New York and the mid-Hudson are critically short of volunteers to help police nursing homes, according to a new report by state Comptroller Thomas DiNapoli’s office.
The region and the state lack both volunteer and full-time paid ombudsmen, according to the comptroller, who defined the mid-Hudson as Orange, Dutchess, Ulster, Sullivan, Greene and Columbia counties.
Among other duties, New York’s ombudsmen identify, investigate and resolve complaints made by or on behalf of the 160,000 residents living in 1,500 long-term care facilities, including those in nursing and adult homes.
DiNapoli’s auditors found that, as of January, only about 600 of the state’s long-term care facilities had an assigned volunteer ombudsman, leaving the remaining 900 to be covered by just 50 paid full-time ombudsmen. That’s about half the minimum number of full-time staff recommended by state guidelines.
Locally, 40 of Orange County’s long-term care facilities were without an ombudsman as of January, while those tallies were three for Sullivan County and five for Ulster County. And the mid-Hudson’s full-time ombudsmen office had three full-time staff members in 2018 or one-and-a-half fewer than the state recommends.
Without ombudsmen, long-term care facilities’ residents and families can still call a state hotline to make complaints.
But, “Volunteers are desperately needed to make sure the elderly are protected and that they do have someone to go to with these complaints” in person, said Mark Johnson, a DiNapoli spokesman.
Part of the problem is that New York’s volunteer ombudsmen total has plummeted in recent years, falling 37 percent to 562 in 2018 from 890 in 2015.
That decline is attributable to several factors, said elder care expert Richard Mollot, who runs the Long Term Care Coalition, a nonprofit advocacy group. The state also subcontracts with his group to handle the mid-Hudson’s ombudsmen program.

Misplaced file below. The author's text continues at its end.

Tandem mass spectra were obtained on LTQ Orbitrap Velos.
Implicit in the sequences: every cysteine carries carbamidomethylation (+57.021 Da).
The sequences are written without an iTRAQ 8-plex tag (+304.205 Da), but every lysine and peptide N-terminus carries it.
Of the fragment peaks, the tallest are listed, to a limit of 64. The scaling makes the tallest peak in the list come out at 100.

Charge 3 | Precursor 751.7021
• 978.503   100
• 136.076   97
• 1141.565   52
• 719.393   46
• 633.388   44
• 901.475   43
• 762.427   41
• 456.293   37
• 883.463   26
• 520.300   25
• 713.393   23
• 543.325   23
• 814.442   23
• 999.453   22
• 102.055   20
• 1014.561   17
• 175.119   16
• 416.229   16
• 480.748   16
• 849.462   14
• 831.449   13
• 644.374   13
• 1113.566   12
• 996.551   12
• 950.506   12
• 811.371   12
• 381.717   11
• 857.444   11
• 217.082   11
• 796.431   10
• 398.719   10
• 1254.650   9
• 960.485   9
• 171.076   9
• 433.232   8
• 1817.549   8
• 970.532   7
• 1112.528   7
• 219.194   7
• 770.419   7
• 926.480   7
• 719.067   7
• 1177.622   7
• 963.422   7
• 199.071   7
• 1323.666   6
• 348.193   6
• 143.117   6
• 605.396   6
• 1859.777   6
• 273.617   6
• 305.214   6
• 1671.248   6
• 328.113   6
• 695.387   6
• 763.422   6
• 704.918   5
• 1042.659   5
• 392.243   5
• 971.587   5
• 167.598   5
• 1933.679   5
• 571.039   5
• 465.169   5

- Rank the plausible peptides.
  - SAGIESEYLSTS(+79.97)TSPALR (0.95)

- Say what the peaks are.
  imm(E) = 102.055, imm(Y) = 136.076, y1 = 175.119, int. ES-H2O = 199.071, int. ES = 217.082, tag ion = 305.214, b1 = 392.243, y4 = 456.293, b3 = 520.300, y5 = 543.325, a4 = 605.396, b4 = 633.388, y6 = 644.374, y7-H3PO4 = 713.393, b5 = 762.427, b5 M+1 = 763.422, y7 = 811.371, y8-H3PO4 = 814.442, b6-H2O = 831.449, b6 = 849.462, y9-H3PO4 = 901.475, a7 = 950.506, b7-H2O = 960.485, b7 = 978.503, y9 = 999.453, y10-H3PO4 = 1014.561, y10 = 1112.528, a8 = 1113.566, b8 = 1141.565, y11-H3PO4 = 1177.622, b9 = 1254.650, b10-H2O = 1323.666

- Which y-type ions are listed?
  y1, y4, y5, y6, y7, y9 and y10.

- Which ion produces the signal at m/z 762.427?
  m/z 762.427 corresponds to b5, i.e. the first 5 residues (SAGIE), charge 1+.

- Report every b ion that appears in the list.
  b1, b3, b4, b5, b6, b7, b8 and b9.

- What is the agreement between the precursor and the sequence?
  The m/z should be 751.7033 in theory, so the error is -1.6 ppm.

In recent years, the state reorganizing and reducing the number of local offices for ombudsmen is partly responsible for the loss of volunteers, who’ve been asked to cover more disparate areas, Mollot said. The move was done to help the state comply with new federal requirements.
The state’s 15 ombudsmen offices, nearly all of which are run by nonprofits subcontracted by the state, also have spent recent years working harder to ensure volunteers are visiting facilities and logging time collecting complaints, Mollot said.
Those accountability, transparency and training requirements have contributed to a loss of volunteers, Mollot added, some of whom were more like “candy-striper” hospital volunteers, who made occasional visits rather than acting as strong advocates for long-term care facilities’ residents.
DiNapoli’s audit also cited the job’s challenges — volunteers being exposed to neglect and abuse — and the lack of pay. The mid-Hudson’s ombudsmen program has been experimenting with a pilot stipend program.
In terms of a lack of full-time staff locally and statewide, Mollot said the state just isn’t funding ombudsmen programs well enough.
“The answer is more paid staff and funding” for regional ombudsmen offices to hire full-timers, while recruiting and training more volunteers, Mollot said. “The ombudsmen are absolutely critical to protecting the elderly in nursing homes and in assisted living.”
“Clearly, we need someone to better police these facilities,” said Guyt, who also serves on U.S. Rep. Sean Patrick Maloney’s public committee to improve local elder care.
Full Article & Source:
State: Patient advocates in short supply at long-term care facilities